The Best Apology Ad of 2018 so far
THE KFC CHICKEN CRISIS
Unless you’ve been hiding under an extraordinarily large rock over the past week, you will have heard all about KFC’s #chickengate and how it resulted in the closure of up to 600 KFC stores.
The PR department and creatives within KFC’s headquarters were forced to offer an official apology to the public after “operational issues” with their logistics partner DHL resulted in “teething problems” in the switchover from their previous chicken supplier. This resulted in, believe it or not, no chicken being delivered to the fried chicken restaurants.
And people wouldn’t stop clucking on about it…
Luckily, they reacted quickly and a full-page print ad was crafted by their creative agency Mother and it was swiftly released in The Sun and Metro.
The tongue in cheek ad consisted of an empty bargain bucket and a switch-around of their usual KFC brand name, reading “FCK.”
Tabboo language is sometimes frowned upon in the advertising market. Particularly when it comes from large, corporate brands who have a huge consumer base as there’s a lot of potential to offend people. It’s a big risk to take, and we’re sure if their US parent company were informed that they were about to say “FCK” on a full page ad, the idea wouldn’t have even left their mouths.
KFC were daring enough to go against the grain and be brutally honest with their customers. They were simply lifting their hands up and saying, “we FCKed up” in a way that’s definitely relevant to the response they were receiving from the public.
Under the image, KFC wrote:
“A chicken restaurant without any chicken. It’s not ideal. Huge apologies to our customers, especially those who travelled out of their way to find we’re closed.
It’s been a hell of a week, but we’re making progress, and every day more and more fresh chicken is being delivered to our restaurants. Thank you for bearing with us.”
They took full responsibility of the situation being “not ideal”, but did so in a way that was simple yet effective, by making fun of the fact they had ran out of their main ingredient.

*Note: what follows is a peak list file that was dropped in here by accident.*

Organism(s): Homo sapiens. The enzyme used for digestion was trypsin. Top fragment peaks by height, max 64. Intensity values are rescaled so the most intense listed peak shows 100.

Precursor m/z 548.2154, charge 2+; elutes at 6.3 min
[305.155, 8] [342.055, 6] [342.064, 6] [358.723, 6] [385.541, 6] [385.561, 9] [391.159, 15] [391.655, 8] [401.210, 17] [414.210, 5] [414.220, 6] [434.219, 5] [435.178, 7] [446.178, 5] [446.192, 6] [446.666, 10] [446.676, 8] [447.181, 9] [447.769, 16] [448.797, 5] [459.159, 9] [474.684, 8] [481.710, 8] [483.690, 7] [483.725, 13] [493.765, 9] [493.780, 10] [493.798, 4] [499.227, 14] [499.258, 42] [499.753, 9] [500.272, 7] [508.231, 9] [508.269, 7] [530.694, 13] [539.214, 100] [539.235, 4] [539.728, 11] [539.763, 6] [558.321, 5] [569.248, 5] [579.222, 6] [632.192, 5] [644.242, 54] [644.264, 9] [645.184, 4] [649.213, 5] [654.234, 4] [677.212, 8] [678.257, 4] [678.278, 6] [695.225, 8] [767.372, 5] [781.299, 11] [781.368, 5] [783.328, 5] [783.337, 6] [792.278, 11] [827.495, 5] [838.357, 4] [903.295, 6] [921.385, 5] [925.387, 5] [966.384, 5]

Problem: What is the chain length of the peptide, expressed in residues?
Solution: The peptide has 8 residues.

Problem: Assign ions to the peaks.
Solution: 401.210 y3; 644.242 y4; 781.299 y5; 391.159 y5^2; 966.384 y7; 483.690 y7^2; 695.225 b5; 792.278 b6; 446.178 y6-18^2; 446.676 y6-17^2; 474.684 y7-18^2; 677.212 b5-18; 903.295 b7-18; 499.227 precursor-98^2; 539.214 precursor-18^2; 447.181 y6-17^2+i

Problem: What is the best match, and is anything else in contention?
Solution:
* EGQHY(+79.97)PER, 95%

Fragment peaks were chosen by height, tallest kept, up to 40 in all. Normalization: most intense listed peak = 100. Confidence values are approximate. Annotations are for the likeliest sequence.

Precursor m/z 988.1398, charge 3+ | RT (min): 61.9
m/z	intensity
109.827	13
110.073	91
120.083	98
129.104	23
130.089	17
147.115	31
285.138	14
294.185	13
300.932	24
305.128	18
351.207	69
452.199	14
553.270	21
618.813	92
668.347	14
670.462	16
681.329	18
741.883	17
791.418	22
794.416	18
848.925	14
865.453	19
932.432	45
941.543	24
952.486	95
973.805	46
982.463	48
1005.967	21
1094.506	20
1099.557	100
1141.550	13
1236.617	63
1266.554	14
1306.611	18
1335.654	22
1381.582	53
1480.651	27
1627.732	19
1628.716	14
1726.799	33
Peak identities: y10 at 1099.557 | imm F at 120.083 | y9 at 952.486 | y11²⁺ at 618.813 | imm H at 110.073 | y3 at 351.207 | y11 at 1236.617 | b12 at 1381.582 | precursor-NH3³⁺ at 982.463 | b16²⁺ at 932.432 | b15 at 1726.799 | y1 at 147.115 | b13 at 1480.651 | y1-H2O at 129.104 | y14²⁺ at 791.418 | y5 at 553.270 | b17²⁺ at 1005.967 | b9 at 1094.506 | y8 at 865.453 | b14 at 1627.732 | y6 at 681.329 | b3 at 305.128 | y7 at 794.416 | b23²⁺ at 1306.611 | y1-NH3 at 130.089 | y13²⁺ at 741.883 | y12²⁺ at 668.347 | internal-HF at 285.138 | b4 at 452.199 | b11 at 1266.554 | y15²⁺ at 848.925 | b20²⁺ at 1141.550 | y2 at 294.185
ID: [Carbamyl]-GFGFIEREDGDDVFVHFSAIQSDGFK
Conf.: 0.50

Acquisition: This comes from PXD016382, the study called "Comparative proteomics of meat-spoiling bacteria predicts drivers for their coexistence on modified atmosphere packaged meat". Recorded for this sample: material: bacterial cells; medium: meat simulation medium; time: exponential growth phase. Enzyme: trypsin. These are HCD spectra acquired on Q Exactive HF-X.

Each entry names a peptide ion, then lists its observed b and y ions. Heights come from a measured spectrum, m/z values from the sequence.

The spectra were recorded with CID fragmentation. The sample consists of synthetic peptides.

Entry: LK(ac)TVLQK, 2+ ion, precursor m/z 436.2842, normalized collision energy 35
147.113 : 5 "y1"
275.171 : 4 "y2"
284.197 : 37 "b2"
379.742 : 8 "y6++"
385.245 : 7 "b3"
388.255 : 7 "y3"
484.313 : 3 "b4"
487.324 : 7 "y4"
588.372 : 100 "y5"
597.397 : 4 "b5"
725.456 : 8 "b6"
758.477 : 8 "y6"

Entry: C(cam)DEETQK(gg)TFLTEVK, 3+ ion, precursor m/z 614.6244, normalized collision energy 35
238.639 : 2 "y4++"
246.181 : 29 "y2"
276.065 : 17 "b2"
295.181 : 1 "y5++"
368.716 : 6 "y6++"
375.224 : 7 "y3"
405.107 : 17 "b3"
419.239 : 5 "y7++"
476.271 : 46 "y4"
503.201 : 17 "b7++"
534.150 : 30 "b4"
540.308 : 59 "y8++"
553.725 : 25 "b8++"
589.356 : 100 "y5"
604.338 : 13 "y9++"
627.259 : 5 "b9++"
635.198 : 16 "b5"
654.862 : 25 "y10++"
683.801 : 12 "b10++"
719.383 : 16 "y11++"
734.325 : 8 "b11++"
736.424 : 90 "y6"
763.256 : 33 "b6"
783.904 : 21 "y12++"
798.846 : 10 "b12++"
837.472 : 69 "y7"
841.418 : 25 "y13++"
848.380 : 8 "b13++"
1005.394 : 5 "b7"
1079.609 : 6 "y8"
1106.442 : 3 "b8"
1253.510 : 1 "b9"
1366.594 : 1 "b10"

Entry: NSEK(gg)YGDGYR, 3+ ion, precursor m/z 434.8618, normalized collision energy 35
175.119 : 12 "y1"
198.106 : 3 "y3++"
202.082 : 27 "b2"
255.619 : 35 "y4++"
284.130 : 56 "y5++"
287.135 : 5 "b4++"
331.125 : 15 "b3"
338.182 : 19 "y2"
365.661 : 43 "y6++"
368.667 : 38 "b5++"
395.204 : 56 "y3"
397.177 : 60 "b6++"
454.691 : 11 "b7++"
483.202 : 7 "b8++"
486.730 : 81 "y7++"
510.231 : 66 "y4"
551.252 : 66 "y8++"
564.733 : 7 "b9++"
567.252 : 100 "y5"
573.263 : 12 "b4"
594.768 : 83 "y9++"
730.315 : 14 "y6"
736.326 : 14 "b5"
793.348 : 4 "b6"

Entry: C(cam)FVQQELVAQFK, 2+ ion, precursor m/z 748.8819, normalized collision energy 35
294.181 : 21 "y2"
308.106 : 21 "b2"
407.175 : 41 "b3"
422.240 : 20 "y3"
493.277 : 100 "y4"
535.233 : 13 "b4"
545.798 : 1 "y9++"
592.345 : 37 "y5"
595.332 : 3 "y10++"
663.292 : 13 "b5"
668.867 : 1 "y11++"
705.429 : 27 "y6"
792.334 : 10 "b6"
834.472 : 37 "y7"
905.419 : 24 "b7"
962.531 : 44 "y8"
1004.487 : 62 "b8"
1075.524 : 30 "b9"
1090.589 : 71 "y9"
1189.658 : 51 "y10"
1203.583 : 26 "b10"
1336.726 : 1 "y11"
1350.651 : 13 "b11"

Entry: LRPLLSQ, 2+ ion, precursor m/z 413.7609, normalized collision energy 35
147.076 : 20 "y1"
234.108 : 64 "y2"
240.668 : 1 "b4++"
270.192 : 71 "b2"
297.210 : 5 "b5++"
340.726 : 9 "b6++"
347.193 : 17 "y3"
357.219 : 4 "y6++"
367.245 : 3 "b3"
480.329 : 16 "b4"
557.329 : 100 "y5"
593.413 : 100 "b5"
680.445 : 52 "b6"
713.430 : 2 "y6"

How They Achieved Instant Brand Salience
Brand salience is something that should be aimed for by every business owner. Usually, large brands have high brand salience whereas small companies tend to have little or none. It relates to how thought about or noticed your brand is when in a shopping situation. Data collected from Ehrenberg Bass states that around 86% of advertisements are ignored or, when they are noticed, they are usually unconnected to the brand that is has funded the advertisement.
This was not the case with FCK.
By proposing such a small yet noticeable change to the brand’s logo, it is easily recognisable as a KFC advertisement, whilst still gaining a lot of attention.
The way they handled this PR disaster has put the spotlight on KFC on all social channels. #ChickenGate and #KFCCrisis was trending and the amount of tweets they were mentioned in was unprecidented.
In an industry where it seems that digital marketing is overtaking print, this print apology defies the myth. Data suggests that news media is still the most trustworthy source amongst the public, for driving the public agenda, and gaining and then holding target consumers’ attention – so it makes perfect tactical sense for KFC to choose this medium for their apology. This organic exposure was the catalyst in a series of facebook and twitter posts relating to the ad and comments relating to the apology soon took over our news feeds.
KFC were snappy with their digital marketing too and, following scenes of frustration outside the closed fast food outlets, an emergency website was set up providing the public with regular updates and informing them on which KFC restaurants closest to them were open.
This is a perfect example of how traditional marketing and digital marketing can work in conjunction with eachother to create a recipe for success.
“You always want what you can’t have.”
How many times have you thought about KFC in the last year? Now think about how often they’ve been plastered over your news feed in the last few weeks…
It’s a simple case of, “you always want what you can’t have.”
All over the country, the public have been told that they can not have KFC because their local restaurant is closed. And now that they’ve had to go without it for the past two weeks, they want it more than ever. Suddenly, everyone wants their hands in a bargain bucket. I bet they will more than make up for the short-fall in profits over the past two weeks.
Also, we never knew KFC used fresh chicken rather than frozen – but now we do.
A Recipe for Success
Founder and group managing director of Frank PR Andrew Bloch tweeted that the apology was a “masterclass in PR crisis management,” and one fan even called it, “possibly the best apology ad ever”. Other ad and PR industries praised it and claimed it is an example of “great crisis management.”
Personally, we’re impressed with this apology print. And it seems the nation was, too.
However, it seems KFC’s “hell of a week” isn’t yet over. As it has recently been revealed that they are now undergoing a gravy shortage. When will it end!?